View from the neighbourhood: Lessons from 1971https://indianexpress.com/article/opinion/columns/india-pakistan-1971-war-5496441/

View from the neighbourhood: Lessons from 1971

While Pakistan has faced many crises, the editorial describes “1971 and the events leading up to it” as a “cataclysm of incomparable proportions for undivided Pakistan”.

1971 Instrument of Surrender

Dec 16, 1971, says the editorial in Dawn, “is a date which will live on in subcontinental infamy”. While Pakistan has faced many crises, from the Taliban insurgency, multiple conflicts with India as well as the insurgency in Balochistan (the longest-running one in the country), the editorial describes “1971 and the events leading up to it” as a “cataclysm of incomparable proportions for undivided Pakistan”.

A continuing disappointment emanating from the secession of Bangladesh is the desire for successive governments to “shield the public from the unvarnished, authenticated truths of the war of secession and a willful failure to apply the lessons of that devastating conflict to Balochistan and the erstwhile tribal districts that have witnessed terrible violence in the first two decades of the 21st century.”

Given that Prime Minister Imran Khan had made greater transparency a key pillar of his campaign, the editorial asks the government to fully declassify the “Hamoodur Rahman Commission report and also making public more recent reports such as that of the Abbottabad Commission”

The editorial ends by acknowledging that “East Pakistan was unfairly treated by West Pakistan for much of the quarter century that the two wings were part of the same country.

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The reluctance of the political and military leadership in present-day Pakistan to abide by the results of the 1970 general election also helped accelerate the crisis.” And to learn lessons from the past, for present conflicts, there must be a fair assessment of erstwhile mistakes.

The December 14 editorial in Dhaka Tribune recalls the day in 1971 when “the Pakistan Army and its local collaborators systematically murdered an entire generation of our greatest thinkers in the most brutal way imaginable.”

Calling it “one of the worst days in our nation’s history”, the editorial says “over 200 intellectuals perished on this day, and the repercussions are still being felt in our nation”.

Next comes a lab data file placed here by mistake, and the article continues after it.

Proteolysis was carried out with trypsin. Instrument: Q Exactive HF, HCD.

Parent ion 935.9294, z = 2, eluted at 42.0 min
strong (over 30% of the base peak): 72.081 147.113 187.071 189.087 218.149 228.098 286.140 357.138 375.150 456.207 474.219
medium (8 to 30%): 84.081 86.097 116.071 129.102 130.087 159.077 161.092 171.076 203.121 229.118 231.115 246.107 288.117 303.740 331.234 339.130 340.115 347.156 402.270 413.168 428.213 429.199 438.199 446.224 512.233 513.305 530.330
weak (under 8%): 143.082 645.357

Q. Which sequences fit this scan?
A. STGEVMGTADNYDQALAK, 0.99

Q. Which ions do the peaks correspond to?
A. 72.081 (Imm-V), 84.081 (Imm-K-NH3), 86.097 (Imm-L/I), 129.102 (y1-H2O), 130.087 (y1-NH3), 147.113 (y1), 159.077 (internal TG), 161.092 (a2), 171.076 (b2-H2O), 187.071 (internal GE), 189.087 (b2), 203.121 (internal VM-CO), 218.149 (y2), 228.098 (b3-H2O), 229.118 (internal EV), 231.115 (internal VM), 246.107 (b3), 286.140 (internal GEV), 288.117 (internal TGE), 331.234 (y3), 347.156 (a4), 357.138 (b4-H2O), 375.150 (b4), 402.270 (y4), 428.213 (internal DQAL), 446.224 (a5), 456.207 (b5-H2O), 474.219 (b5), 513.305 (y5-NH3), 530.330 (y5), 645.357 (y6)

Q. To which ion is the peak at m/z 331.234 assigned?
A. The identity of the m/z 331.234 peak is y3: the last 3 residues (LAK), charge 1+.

It then reminds the people of Bangladesh that “while the Pakistan army and their local collaborators have taken from us our best and brightest… they have not succeeded in destroying our spirit”. It asks for a commitment to free speech as a way to honour those that perished all those years ago.

No peace required

Imran Jan, a political analyst and regular writer for The Express Tribune in Pakistan, asks in his polemical article on December 13 whether the peace overtures made by Prime Minister Imran to India Khan are “worth the effort”. The article tries to dismantle New Delhi’s “laughable excuses” at not engaging in talks with Pakistan.

First, Sushma Swaraj’s claim that “terror and talks cannot go together” do not stand Jan’s test as he accuses India of fomenting violence in Pakistan and Kashmir. Second, Indian Army Chief Bipin Rawat’s (unsolicited) advice to Pakistan to become secular if it wants peace is countered thus: “Let me ascertain that Jinnah had envisioned a secular Pakistan. Nevertheless, even superpower states do not ask other countries to go secular as a precondition for achieving peace, let alone a hungry, naked, extremist, and rape-and caste-infested nation like India. The United States does not ask Saudi Arabia to go secular for peace between the two countries. India and Israel are allies and Israel is by no definition a secular state.”

The article then tries to dismantle the notion that India is a secular state, citing reports in US media about the lynching and assault on Dalits and the rampant existence of caste hierarchies: “There are endless stories of abuse and discrimination against Muslims, Sikhs and low-caste Hindus. Last month, there was a New York Times story titled “‘Tell Everyone We Scalped You!’ How Caste Still Rules in India”. In late October, a 14-year-old Dalit girl was beheaded by an upper-caste man. Dalit men aren’t allowed to ride horses. In March, one Dalit man broke with the tradition and rode one, causing higher-caste men to kill him. Avatthi Ramaiah, a sociology professor in Mumbai, said, “You may talk about India being a world power, a global power, sending satellites into space but the outside world has an image of India they don’t know. ”

Jan then goes on the question the idea that Islamabad’s peace overtures have been rebuffed because of the upcoming general elections in India, as the BJP does not want to be seen as being “soft”.

“The fact that the Indian leadership needs anti-Pakistan credentials for winning the election speaks volumes about how futile these peace overtures would prove to be even after the election. Imran Khan himself said that the BJP had an ‘anti-Muslim, anti-Pakistan approach’,” he writes.

But for Jan, the problem is not merely with the Indian government but the Indian people: “the problem is not merely with the BJP but rather more with the constituency of the BJP which happens to be the majority of the Indian population. It is not just the BJP, it is this anti-Pakistan mindset that won’t just disappear even if a different party is voted to power.”